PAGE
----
R v Adams [2020] UKSC 19

Detention without trial, or internment, was commonplace in various guises since the inception of Northern Ireland in 1922.


The Appellant had been interned in 1973 on suspicion of involvement in terrorism and was subsequently convicted, in 1975, of two attempts to escape from lawful custody and sentenced to a total of four and a half years imprisonment.

It transpired that his initial detention had not followed the letter of the law in that the decision had not been personally made by the Secretary of State.

Interim custody orders

The Detention of Terrorists (Northern Ireland) Order 1972 provided at Article 4(1):

Where it appears to the Secretary of State that a person is suspected of having been concerned in the commission or attempted commission of any act of terrorism or in the direction, organisation or training of persons for the purpose of terrorism the Secretary of State may make an order (hereafter in this Order referred to as an ‘interim custody order’) for the temporary detention of that person.

Such a person would then be taken into custody for an initial period of 28 days after which they would be released unless the matter was referred to a commissioner by the Chief Constable. Their detention would then continue until such times as it was considered by a commissioner who would either (a) make a detention order or (b) order their release.   

Counsel’s Opinion

In 1974, Brian Hutton QC (later Lord Hutton of Bresagh) provided an opinion to the Attorney General in which he concluded that:

…a court would probably hold that it would be condition precedent to the making of an [interim custody order] that the Secretary of State should have considered the matter personally.

Counsel’s Opinion was released in 2009 under the 30-year-rule.

Carltona principle

The Respondent relied upon the principle that duties imposed on ministers and their powers are normally exercised under their authority by civil servants.

The Supreme Court’s construction of the 1972 Order, however, required that the interim custody order be personal to the Secretary of State thus distinguishing this principle.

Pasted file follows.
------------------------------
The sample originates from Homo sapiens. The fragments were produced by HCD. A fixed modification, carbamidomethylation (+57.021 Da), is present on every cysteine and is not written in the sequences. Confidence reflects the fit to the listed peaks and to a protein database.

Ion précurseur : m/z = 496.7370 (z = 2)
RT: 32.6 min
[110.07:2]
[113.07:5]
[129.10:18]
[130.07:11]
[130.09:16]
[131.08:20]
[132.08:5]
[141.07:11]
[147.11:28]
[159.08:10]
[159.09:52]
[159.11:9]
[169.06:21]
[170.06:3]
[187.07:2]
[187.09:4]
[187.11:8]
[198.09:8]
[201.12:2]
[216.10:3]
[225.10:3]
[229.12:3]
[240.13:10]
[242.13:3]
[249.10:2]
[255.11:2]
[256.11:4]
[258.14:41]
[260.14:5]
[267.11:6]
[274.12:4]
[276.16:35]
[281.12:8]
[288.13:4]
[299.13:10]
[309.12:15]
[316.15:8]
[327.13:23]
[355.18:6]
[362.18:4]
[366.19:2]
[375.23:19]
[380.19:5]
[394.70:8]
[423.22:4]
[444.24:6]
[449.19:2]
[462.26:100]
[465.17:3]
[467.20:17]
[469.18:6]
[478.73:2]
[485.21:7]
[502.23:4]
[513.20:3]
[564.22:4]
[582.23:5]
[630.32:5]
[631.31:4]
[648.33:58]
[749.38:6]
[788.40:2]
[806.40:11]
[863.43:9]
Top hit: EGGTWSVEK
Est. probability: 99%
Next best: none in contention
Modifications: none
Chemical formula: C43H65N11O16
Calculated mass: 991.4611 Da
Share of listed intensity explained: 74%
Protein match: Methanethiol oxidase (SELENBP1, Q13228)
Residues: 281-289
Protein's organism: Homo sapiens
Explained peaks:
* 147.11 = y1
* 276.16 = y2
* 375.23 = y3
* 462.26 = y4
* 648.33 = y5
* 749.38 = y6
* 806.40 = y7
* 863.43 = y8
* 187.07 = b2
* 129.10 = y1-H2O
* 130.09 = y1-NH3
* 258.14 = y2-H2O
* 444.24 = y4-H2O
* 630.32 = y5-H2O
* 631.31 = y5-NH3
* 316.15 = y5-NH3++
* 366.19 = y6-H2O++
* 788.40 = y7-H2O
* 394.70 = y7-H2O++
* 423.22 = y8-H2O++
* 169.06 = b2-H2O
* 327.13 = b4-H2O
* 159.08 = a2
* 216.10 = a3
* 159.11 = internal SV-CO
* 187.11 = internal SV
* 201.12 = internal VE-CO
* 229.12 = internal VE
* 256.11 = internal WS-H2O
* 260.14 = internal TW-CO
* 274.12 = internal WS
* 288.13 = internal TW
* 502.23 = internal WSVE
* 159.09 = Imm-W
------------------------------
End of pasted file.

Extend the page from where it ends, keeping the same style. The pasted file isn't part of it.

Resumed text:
The making of the [interim custody order] in respect of the appellant was invalid. It follows that he was not detained lawfully. It further follows that he was wrongfully convicted of the offences of attempting to escape from lawful custody and his convictions for those offences must be quashed.

Lord Kerr of Tonaghmore


Some commentators have dismissed this outcome as being something of a legal technicality. To do so is to dismiss the rule of law, itself defined by its technicalities.

It is not yet known just how many internees will have had similar issues with their detention nor the extent of their claims for false imprisonment but, as Viscount Sankey LC stated in Woolmington v DPP (1935):

Throughout the web of the …Criminal Law one golden thread is always to be seen that it is the duty of the prosecution to prove the prisoner’s guilt… If, at the end of and the whole of the case, there is a reasonable doubt, created by the evidence given by either the prosecution or the prisoner… the prosecution has not made out the case and the prisoner is entitled to an acquittal. No matter what the charge or where the trial, the principle that the prosecution must prove the guilt of the prisoner is part of the common law… and no attempt to whittle it down can be entertained.

That golden thread hasn’t gone away, you know.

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